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Reader Contribution – My Yoga Story

Submitted September 14th, 2009 by Brother Jason.

My Yoga Story

I am a partially disabled veteran. I broke my back in a training accident in the Army years ago. Following that, I had pain every day of my life for 10 years. I could not even bend over to brush my teeth. I would have to lean on my elbows on the sink to wash my face. I was not able to bend and pick up things from the floor or weed the garden. At one point, my conditioned worsened to the point where I could no longer sleep well either.

I had tried everything short of surgery (massage, chiropractic, physical therapy, ultra-sound, hot tub, getting super fit, and pain killers) and had yet I still no permanent relief from my pain. Finally, I heard about someone who was able to recover from a back injury using yoga. I enrolled in a “vinny yoga” class for people who had physical limitations. Going in, I was highly skeptical of yoga as it seemed slow, pointless and lame. But I was desperate to try anything at that point.

When I entered the class, I found that I was the only male. The other participants were mostly peri-menopausal women, which added to my reluctance. Initially I found this even more uncomfortable. But the teacher began by teaching us how to use the basic yoga breathing techniques and how to use the yoga Banhdas “locks” to center our energy during the Asanas (poses) and protect ourselves during movement. Once we began breathing, immediately my concerns about the silliness of the class or my situation as the only dude melted away.

The Vinny class I took was gentle and had many modified poses for people who could not get into the classical pretzel forms. This was great for me. After going 2-3 times per week for 2 months, I noticed that I began to have dramatically more freedom of movement and less pain. But I noticed something else too. My life energy was increasing. I began to do things I was unable to do for years. I began gardening like crazy, hard core hiking, rock climbing etc. The other thing that happened was that my world outlook began to shift from the temporal sphere to the spiritual. I also became a much calmer and more relaxed person.

Eventually, I was able to progress from that class and move on to other forms of yoga- ashtanga, flow yoga, forest yoga, anusara, hot yoga, kundalini yoga, etc. At their core, they are very similar. I think the most important part is to find a yogi or yogini (yoga teacher) for whom yoga is their life’s work (so for example not a jazzercise instructor who took a one week training class). There is something special that I cannot explain that can be transmitted by a true yoga master to a student.  I think the phrase is “shaktipat” in the Sanskrit.

My yoga practice has waxed and waned over the years, as time and money have allowed. I find that going one time per month to a class and doing just a few minutes per day on my own is enough to keep me pain free.

The physical benefits are very important.  However, the real value for me is not the physical, but the emotional and the spiritual benefits.  I have experienced deeps states of bliss doing yoga, feelings of oneness with all of creation. When my practice is deepest, I also have very vivid and lucid dreams. On some occasions I have even experienced visions or been given the gift of insights or answers to questions at the moment of sivasana or “corpse pose”—when you lay as a corpse at the end after clearing all your chakras and energy pathways. It also symbolizes the death of the ego. I find that the ego shifts to the back seat during yoga and is most unified with the true self in the Sivasna pose at the end of practices.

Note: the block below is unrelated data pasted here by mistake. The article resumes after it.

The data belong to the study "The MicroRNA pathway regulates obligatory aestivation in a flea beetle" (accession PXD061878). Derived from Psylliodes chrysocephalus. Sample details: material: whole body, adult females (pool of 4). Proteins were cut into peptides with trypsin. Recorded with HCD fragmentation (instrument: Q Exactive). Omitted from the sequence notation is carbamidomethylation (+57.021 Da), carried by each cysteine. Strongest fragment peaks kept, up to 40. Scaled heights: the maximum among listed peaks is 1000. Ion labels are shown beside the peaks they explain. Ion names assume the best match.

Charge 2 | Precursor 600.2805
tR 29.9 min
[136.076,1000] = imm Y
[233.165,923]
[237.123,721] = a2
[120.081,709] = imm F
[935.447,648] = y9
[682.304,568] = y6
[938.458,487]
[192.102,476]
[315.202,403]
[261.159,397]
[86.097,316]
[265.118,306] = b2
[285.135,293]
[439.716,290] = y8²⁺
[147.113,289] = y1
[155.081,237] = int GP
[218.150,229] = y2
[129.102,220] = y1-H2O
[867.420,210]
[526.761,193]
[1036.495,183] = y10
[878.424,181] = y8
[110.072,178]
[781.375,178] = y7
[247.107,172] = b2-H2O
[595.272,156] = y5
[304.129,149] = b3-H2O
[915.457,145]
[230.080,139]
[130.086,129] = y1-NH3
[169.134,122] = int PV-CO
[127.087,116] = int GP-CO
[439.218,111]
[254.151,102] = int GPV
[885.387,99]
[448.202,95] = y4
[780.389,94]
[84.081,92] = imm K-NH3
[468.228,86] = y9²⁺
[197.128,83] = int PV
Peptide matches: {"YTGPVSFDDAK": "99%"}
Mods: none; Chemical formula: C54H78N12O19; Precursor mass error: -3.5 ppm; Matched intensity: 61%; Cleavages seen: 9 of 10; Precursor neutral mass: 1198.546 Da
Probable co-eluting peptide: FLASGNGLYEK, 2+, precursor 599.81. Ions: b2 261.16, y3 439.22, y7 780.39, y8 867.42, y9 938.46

I have been taught many lessons through the simple yogic practice of attention the breath and movement—lessons of letting go, of how to flow with things, oneness of all.

Eventually I began to see my whole life as a yoga practice. Physically it has changed my awareness of my body, how I am holding my tension, how I am moving and breathing throughout the day. Emotionally, it has given me the tools to calm and center myself in any situation. I once had a boss yell at me just before a presentation to 50 people. I went to another room and did some breathing for 2 minutes and then went and did a kickass presentation. [He actually apologized afterwards and then asked me how I was able to remain unaffected and calm.]

Spiritually, it has stoked the fires of spiritual learning in me and a thirst for knowledge as well as the commitment to practice loving kindness and continual worship throughout my day to day life.

So here I have this curse of an injured back. It forces me to do yoga at least once per month to stay mobile. But it’s also a major blessing. It has led me to a yoga practice which in turn has led me to my current life path and even freemasonry. Each time I go to a class, it reminds me of who I truly am outside the field of time.  After practicing, I always say to myself “why am I not doing this every day?”

It just so happens that I am about to enter a new phase in my yoga life.  A yoga studio opened in the same building I worked in. I joined the studio and will now be able to go to as many classes as I like. It’s very convenient and I will have no excuse. I am really looking forward to this next chapter in my yoga journey!